Michael Clayton, Maurice Stovall, Sammie Stroughter, and Mark Bradley. That's your top four wide receivers, Tampa Bay fans.
However, if the Tampa Bay Buccaneers parted ways with their second- and fifth-round draft picks this week, it could have looked like this: Brandon Marshall, Santonio Holmes, Stroughter, Stovall, Bradley.
For the price of a Dexter Jackson and Xavier Fulton, the Buccaneers could have had a receiver who has caught 100 balls in three consecutive seasons, and the Super Bowl MVP one year removed.
Yet your general manager, Mark Dominik, told a group of reporters in a pre-draft press conference that the services of Mr. Holmes and Mr. Marshall were not needed in Tampa Bay.
"I'd say that we evaluated it internally and we've made a decision," Dominik said. "We are very aware that receiver is a position that we will continue to monitor and look at on this football team. At the same point you have to look into what you feel is best for this football team. We looked at both of them."
Looked but didn't touch with a 10-foot pole.
It's not like Holmes and Marshall didn't come with baggage.
Holmes is a pot head, as evidenced by his "wake and bake" twitter posting and his four-game suspension for violating the league's substance abuse policy.
If you're suspended, it's not your first failed test. Santonio's antics are making Ricky Williams blush. He's one more Cheech or Chong away from being banished for a season.
Meanwhile, Marshall has willed his way out of Denver. He wanted a big-time contract, but with a rap sheet that makes DMX look like a choir boy, Denver wasn't willing to show him the money.
He reacted by being a general pain in Josh McDaniel's backside for most of the offseason, but when it came time to ball, Marshall pulled down 101 balls for 1,120 yards and 10 touchdowns—not bad for a disgruntled employee, eh?
If he and his new wife can keep from re-enacting a UFC match at their residence, it's quite possible that Brandon Marshall could become the impact player any team would want in its receiving core.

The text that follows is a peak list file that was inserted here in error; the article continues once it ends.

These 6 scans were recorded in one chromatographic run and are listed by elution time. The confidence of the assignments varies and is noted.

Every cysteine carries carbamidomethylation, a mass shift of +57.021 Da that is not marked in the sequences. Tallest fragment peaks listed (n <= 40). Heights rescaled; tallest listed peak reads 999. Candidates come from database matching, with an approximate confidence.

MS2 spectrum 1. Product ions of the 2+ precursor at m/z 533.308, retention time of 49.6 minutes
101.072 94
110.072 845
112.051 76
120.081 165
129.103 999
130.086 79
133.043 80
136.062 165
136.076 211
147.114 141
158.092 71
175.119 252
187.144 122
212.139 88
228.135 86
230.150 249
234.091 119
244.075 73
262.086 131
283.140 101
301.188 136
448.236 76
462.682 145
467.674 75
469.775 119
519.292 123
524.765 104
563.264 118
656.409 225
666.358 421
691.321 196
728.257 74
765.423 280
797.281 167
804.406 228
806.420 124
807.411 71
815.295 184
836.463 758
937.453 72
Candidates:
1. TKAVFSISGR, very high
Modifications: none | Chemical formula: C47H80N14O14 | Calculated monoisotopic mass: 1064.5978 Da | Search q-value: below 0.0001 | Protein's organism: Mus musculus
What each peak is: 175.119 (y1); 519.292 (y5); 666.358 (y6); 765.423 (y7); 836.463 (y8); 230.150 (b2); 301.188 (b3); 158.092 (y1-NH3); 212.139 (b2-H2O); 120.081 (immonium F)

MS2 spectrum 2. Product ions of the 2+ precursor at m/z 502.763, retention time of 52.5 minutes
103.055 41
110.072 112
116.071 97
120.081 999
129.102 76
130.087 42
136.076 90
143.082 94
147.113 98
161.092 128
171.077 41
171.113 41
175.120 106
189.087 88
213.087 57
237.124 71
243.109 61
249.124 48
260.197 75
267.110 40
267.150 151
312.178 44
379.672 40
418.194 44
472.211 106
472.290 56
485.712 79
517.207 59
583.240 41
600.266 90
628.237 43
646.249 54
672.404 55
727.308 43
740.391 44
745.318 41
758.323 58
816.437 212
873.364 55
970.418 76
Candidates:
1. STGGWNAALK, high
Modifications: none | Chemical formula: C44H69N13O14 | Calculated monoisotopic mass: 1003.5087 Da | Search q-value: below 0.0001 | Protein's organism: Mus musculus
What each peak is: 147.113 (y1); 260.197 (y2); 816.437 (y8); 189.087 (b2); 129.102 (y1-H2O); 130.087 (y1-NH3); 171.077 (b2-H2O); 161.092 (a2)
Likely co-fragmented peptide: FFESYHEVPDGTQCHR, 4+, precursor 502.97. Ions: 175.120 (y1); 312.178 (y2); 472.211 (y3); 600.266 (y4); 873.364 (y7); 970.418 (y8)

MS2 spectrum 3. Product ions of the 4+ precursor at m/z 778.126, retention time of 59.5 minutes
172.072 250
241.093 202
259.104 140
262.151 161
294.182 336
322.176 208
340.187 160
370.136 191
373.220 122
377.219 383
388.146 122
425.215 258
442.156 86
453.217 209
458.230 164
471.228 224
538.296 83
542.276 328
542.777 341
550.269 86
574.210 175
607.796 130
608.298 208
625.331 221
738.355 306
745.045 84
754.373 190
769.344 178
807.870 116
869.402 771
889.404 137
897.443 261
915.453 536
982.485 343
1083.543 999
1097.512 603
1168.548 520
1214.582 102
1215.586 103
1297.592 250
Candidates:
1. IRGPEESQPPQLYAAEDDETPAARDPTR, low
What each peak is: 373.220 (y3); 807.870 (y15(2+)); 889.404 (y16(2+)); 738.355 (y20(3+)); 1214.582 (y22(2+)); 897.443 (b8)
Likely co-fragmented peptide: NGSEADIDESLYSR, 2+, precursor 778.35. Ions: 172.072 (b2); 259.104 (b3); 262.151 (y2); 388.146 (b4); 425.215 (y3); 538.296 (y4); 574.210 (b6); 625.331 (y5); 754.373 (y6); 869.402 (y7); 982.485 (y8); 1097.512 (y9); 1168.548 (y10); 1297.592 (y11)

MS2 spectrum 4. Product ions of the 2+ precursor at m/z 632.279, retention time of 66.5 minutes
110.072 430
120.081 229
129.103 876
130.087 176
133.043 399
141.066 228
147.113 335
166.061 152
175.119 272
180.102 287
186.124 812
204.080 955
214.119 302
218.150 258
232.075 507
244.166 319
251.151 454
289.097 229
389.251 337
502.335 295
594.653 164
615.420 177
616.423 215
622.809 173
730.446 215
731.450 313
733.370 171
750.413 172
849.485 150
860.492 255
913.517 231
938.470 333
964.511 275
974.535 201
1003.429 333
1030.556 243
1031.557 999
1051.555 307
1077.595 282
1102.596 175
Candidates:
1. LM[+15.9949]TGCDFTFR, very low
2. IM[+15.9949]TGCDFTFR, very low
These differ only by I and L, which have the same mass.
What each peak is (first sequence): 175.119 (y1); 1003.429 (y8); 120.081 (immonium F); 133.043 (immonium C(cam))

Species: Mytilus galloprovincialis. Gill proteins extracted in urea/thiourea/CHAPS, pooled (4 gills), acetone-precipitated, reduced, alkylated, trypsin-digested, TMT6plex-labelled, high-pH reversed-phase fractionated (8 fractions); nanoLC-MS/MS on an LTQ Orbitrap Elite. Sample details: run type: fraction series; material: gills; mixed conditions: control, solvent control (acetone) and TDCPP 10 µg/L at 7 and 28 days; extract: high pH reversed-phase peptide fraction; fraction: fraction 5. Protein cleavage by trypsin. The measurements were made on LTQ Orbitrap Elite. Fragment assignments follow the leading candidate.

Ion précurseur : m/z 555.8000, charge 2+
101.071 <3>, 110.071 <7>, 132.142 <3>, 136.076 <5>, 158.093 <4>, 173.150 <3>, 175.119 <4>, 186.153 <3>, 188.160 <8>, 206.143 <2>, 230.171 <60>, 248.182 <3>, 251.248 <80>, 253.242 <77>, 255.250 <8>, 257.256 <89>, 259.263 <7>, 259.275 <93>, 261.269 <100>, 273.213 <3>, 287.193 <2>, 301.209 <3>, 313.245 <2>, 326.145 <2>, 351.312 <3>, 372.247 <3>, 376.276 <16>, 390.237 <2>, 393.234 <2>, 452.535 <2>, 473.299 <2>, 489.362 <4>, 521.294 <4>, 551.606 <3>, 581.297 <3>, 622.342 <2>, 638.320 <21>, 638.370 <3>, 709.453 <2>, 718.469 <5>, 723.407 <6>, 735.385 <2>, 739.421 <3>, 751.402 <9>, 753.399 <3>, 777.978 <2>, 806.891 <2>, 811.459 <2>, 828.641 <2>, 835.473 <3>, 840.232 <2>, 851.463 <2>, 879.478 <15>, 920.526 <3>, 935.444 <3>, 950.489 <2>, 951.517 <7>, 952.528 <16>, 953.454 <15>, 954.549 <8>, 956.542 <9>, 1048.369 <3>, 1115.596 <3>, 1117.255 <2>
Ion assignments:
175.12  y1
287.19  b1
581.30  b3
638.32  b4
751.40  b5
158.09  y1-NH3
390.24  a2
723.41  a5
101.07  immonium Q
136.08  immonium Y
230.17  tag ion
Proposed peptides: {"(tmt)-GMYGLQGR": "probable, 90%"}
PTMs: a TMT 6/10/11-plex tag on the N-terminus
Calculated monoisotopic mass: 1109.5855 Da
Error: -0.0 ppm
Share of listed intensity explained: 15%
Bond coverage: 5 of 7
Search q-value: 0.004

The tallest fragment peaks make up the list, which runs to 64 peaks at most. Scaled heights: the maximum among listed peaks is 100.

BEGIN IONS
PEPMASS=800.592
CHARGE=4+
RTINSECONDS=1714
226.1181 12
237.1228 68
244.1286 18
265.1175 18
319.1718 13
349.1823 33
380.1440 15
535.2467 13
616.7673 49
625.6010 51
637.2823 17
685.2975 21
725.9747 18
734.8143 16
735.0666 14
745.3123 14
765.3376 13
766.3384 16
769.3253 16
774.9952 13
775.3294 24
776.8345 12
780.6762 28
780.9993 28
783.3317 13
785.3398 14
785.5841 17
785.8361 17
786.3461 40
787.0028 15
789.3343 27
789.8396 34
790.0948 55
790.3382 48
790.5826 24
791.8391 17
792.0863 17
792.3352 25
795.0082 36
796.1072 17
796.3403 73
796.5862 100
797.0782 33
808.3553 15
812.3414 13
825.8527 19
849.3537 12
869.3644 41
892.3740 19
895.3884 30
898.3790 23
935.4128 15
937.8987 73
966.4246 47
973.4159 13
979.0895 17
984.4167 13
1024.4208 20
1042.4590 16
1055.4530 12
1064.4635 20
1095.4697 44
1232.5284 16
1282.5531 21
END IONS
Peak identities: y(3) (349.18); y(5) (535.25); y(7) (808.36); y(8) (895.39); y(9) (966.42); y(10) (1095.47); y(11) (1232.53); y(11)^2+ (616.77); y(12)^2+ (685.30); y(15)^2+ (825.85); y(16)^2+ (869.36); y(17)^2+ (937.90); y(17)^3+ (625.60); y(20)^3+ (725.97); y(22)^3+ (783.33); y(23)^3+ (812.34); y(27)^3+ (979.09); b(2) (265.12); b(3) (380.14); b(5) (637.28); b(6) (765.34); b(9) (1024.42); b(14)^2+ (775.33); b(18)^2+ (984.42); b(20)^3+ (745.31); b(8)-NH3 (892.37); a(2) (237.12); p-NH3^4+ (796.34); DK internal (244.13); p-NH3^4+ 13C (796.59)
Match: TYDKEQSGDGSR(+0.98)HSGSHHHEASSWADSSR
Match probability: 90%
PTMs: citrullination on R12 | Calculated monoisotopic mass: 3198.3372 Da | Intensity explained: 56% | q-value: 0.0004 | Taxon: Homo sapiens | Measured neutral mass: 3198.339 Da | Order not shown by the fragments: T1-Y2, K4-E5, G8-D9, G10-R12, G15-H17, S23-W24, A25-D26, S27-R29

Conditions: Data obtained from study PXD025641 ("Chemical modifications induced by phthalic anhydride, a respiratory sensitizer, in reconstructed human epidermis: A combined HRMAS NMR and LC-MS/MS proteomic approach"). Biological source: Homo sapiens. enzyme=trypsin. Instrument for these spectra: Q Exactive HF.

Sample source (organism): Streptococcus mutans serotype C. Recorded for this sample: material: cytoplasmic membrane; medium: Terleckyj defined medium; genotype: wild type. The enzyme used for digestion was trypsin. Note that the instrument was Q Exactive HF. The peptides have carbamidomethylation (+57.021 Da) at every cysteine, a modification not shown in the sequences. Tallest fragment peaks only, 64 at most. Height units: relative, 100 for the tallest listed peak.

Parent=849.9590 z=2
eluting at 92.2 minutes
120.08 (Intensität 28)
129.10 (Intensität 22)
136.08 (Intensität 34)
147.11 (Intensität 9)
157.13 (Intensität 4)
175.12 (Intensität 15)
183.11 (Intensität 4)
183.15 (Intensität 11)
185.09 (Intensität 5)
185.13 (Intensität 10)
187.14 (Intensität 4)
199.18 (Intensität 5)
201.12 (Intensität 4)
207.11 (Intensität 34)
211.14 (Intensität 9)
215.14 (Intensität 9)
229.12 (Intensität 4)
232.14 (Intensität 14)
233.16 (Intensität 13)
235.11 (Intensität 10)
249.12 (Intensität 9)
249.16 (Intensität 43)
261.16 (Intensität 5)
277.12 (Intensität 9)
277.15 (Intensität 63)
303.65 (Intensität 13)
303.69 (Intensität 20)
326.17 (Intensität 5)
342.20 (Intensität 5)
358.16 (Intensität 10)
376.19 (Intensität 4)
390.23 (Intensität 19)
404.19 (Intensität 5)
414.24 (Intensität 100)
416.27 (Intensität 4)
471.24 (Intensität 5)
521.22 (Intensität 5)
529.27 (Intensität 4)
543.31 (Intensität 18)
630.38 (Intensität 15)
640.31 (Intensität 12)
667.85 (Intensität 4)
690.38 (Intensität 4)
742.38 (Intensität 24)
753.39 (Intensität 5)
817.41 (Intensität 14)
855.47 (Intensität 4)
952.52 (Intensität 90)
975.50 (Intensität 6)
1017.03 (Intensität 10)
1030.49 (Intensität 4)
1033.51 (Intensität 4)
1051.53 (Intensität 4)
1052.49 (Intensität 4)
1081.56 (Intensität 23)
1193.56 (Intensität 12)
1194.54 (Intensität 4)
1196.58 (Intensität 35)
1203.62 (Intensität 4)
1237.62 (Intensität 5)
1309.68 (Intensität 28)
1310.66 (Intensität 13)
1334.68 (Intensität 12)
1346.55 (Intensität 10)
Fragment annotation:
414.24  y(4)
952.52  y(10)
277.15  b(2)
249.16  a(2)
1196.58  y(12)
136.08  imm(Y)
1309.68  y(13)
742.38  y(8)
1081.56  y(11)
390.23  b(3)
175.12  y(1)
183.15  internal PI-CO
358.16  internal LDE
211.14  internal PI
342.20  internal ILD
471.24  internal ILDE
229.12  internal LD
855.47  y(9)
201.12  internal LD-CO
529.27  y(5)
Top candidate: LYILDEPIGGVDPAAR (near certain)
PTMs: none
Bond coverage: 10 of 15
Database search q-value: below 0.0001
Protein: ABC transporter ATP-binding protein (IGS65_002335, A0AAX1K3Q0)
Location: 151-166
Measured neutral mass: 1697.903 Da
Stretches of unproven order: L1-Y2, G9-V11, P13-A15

Yet the Bucs don't need him, right?
So much for it being all about No. 5 (Josh Freeman).
I understand Holmes: I'm sure Raheem Morris got on the horn with his old coaching buddy Mike Tomlin and got the skinny on Holmes. He's a turd. A talented one, but he's still a turd.
Marshall, however, is a completely different matter. His off-the-field troubles withstanding, this guy is a bonafide player on the field. He's never been in trouble with the league and yes, he acted like a horse's ass during the OTA's last year. He was immature and handled the entire situation poorly but still performed when the lights went on.
"I've made my mistakes," Marshall told the Miami Herald . "I'm 26 now. To some, that's young. But I'm now considered a veteran in the NFL."
I don't really believe Marshall's off-the-field issues were the driving factor behind the Bucs saying thanks but no thanks.
It's the dollars: $50 million of them to be exact. If the Bucs keep the third overall selection in Thursday's NFL draft, that youngster is going to get $31 million in guaranteed money.
The Glazers weren't going to bite down on that big chunk of cash, then turn around and pay Brandon Marshall $10 million a season.
It's just not going to happen.
No, the owners of the Buccaneers are sticking to the "free agency and veteran trades, what the heck are those?" philosophy and making sure they spend their money on rookies who may never amount to anything (especially considering the Bucs' draft history).
Heck, if the Bucs could just pass on the first round, the Glazer boys probably would be just fine with that.
Who knows? Maybe they'll figure out a way.